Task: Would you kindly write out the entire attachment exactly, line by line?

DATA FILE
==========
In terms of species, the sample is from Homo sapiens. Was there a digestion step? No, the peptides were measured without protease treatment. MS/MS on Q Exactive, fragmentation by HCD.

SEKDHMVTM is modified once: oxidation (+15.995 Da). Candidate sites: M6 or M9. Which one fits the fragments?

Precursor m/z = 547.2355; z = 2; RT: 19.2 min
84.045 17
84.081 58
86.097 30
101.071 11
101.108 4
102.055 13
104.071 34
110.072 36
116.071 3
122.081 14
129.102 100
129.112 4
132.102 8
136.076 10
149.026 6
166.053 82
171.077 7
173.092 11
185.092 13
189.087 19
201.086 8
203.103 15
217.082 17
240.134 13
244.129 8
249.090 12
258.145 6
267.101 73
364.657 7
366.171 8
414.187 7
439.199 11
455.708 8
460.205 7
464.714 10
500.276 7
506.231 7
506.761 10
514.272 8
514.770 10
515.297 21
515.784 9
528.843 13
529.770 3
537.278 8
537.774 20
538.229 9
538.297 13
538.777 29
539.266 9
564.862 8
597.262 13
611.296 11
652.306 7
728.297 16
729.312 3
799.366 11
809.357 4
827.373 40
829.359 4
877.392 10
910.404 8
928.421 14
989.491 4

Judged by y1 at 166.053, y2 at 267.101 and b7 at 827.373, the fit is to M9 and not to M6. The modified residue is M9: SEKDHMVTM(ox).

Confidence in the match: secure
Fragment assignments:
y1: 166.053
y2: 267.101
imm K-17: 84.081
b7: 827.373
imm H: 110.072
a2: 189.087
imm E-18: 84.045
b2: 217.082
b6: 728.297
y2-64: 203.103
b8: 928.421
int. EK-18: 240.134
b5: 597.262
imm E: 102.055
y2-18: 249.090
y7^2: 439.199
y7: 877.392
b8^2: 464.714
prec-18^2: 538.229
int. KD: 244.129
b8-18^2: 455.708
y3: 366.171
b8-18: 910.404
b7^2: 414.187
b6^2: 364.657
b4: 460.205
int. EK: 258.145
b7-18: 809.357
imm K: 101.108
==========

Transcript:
In terms of species, the sample is from Homo sapiens. Was there a digestion step? No, the peptides were measured without protease treatment. MS/MS on Q Exactive, fragmentation by HCD.

SEKDHMVTM is modified once: oxidation (+15.995 Da). Candidate sites: M6 or M9. Which one fits the fragments?

Precursor m/z = 547.2355; z = 2; RT: 19.2 min
84.045 17
84.081 58
86.097 30
101.071 11
101.108 4
102.055 13
104.071 34
110.072 36
116.071 3
122.081 14
129.102 100
129.112 4
132.102 8
136.076 10
149.026 6
166.053 82
171.077 7
173.092 11
185.092 13
189.087 19
201.086 8
203.103 15
217.082 17
240.134 13
244.129 8
249.090 12
258.145 6
267.101 73
364.657 7
366.171 8
414.187 7
439.199 11
455.708 8
460.205 7
464.714 10
500.276 7
506.231 7
506.761 10
514.272 8
514.770 10
515.297 21
515.784 9
528.843 13
529.770 3
537.278 8
537.774 20
538.229 9
538.297 13
538.777 29
539.266 9
564.862 8
597.262 13
611.296 11
652.306 7
728.297 16
729.312 3
799.366 11
809.357 4
827.373 40
829.359 4
877.392 10
910.404 8
928.421 14
989.491 4

Judged by y1 at 166.053, y2 at 267.101 and b7 at 827.373, the fit is to M9 and not to M6. The modified residue is M9: SEKDHMVTM(ox).

Confidence in the match: secure
Fragment assignments:
y1: 166.053
y2: 267.101
imm K-17: 84.081
b7: 827.373
imm H: 110.072
a2: 189.087
imm E-18: 84.045
b2: 217.082
b6: 728.297
y2-64: 203.103
b8: 928.421
int. EK-18: 240.134
b5: 597.262
imm E: 102.055
y2-18: 249.090
y7^2: 439.199
y7: 877.392
b8^2: 464.714
prec-18^2: 538.229
int. KD: 244.129
b8-18^2: 455.708
y3: 366.171
b8-18: 910.404
b7^2: 414.187
b6^2: 364.657
b4: 460.205
int. EK: 258.145
b7-18: 809.357
imm K: 101.108